Family, History, War

“His Holiness Will Receive You in a Few Moments. I could Have Dropped Dead!”

One of the touchstones of my life has always been the story of how my dad met the Pope, in Rome, on June 5, 1944. Truth be told, my mother always pooh-poohed the whole thing a bit (not unusual for Mum to do something like that, especially for an event in which she wasn’t the main… Continue reading “His Holiness Will Receive You in a Few Moments. I could Have Dropped Dead!”

Culture, Family, History, Life, Plain Speaking, Quote of the Day, War

Rosyjskie Diabły

I learned that little Polish phrase from the late Mr. She, not very long after I met him, on a day when we were swapping stories about our eccentric and (in wholly different ways) exceptional families. It’s one of the few (SFW) bits of Polish I know, and I say it with great determination and… Continue reading Rosyjskie Diabły

History, Quote of the Day, War

December 7, 1941: A Date Which Will Live in Infamy

President Franklin D. Roosevelt asks the United States Congress to declare that a state of war now exists between the United States of America and the Japanese Empire: https://youtu.be/lK8gYGg0dkE   On this eightieth anniversary, then U.S. Navy Seaman 1st Class David Russell, now 101 years old, revisits Pearl Harbor for the service commemorating those who… Continue reading December 7, 1941: A Date Which Will Live in Infamy

Book Review, Guest Post, War

Book Review by Seawriter–Dreadnoughts at War

The dreadnought battleship was an iconic technology in the first half of the twentieth century. Nations poured millions into their construction. Despite – or perhaps because of – the money spent building them, they were rarely used. Clash of the Capital Ships: From the Yorkshire Raids to Jutland, by Eric Dorn Brose, presents one period… Continue reading Book Review by Seawriter–Dreadnoughts at War

Family, History, Military

A Book Recommendation–From Sapper to Spitfire Spy–And Some Notes on Diving For Pearls

I am inspired by Seawriter's recent review of a biography of Major Donald J. Humphrey, written by Humphrey's son, to brush-up and re-post this jaunt down memory lane from early last year: From Sapper to Spitfire Spy: The WWII Biography of David Greville-Heygate DFC, by Sally-Anne Greville-Heygate is an endearing memoir of a father’s military… Continue reading A Book Recommendation–From Sapper to Spitfire Spy–And Some Notes on Diving For Pearls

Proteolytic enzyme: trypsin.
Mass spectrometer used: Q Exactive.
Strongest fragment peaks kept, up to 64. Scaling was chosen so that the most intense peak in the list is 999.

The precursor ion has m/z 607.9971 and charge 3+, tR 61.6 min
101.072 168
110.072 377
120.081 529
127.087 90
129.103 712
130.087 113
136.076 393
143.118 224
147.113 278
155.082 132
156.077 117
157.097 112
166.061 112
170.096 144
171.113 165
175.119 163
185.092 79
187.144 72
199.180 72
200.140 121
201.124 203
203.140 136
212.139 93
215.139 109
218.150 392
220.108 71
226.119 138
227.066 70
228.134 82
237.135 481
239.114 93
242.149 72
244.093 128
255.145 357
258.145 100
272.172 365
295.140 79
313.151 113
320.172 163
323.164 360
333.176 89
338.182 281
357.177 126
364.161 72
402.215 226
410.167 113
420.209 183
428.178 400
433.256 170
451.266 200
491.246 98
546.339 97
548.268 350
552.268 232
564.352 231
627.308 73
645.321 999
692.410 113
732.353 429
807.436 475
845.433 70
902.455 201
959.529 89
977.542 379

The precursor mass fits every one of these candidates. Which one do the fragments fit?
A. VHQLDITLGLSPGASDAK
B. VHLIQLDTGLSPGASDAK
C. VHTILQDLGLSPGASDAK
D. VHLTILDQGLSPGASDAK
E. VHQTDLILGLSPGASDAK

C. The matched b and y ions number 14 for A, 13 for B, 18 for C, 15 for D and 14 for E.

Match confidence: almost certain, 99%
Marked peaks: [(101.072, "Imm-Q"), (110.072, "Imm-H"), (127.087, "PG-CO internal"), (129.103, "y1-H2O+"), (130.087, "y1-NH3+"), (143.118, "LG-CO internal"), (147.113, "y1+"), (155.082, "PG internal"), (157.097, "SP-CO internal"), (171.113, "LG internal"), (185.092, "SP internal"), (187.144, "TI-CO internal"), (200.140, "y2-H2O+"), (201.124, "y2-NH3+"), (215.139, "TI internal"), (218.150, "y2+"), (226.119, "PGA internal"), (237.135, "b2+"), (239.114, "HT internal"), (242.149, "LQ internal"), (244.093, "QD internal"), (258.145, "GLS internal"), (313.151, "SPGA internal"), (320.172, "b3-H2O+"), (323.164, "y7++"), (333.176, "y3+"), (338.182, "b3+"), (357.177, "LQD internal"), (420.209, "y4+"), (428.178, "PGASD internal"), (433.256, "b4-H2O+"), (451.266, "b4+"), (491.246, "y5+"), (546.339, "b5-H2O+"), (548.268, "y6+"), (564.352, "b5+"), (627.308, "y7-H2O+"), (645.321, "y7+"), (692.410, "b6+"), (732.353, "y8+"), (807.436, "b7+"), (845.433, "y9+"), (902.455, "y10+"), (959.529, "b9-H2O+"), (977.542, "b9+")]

Book Review, Guest Post, War

Book Review by Seawriter: A Memoir of Endurance and Survival

In January 1945 Major Donald J. Humphrey commanded a B-29 Superfortress. During a 1900-mile mission from India to bomb Singapore, his bomber was shot down over Malaya. Humphrey and four other members of the crew of Postville Express successfully parachuted out of the dying bomber. The rest of the crew failed to escape. 8 Miraculous Months… Continue reading Book Review by Seawriter: A Memoir of Endurance and Survival

Family, History, War

Auntie Pat Weighs In On the 75th Anniversary of Operation Overlord–Two Years On

This post is two years old--from June 6, 2019, but the sentiments, and the gratitude, to all those who served in the Allied armed forces, and to all those who endured the "miserable slog" on the home front--never grow old.  Thank you. (Auntie Pat will be 98 years old next month; may she live forever.)… Continue reading Auntie Pat Weighs In On the 75th Anniversary of Operation Overlord–Two Years On

Book Review, Guest Post, History, War

Book Review by Seawriter: Adventure in the Roaring Forties

Jack Pembroke is a Royal Navy officer badly injured during the Dunkirk evacuation, now assigned to command a minesweeping flotilla in South Africa. Emil Falk commands a Nazi auxiliary cruiser – a disguised and armed merchantman conducting commerce raiding far from Europe. In The Cape Raider, a novel by Justin Fox, the two have a… Continue reading Book Review by Seawriter: Adventure in the Roaring Forties

Book Review, Guest Post, War

Book Review By Seawriter: In Which He Calls His Own Number

He shoots!  And scores!  (Completely unexpected, and hopefully accurate, sports analogy by the athletically-compromised (and proud of it) RWKJ.) My friend, Mark Lardas--who posts on Ricochet as Seawriter and who graciously allows me to reblog his posts here--has a new book available: Battle of the Atlantic 1942–45: The Climax of World War II's Greatest Naval… Continue reading Book Review By Seawriter: In Which He Calls His Own Number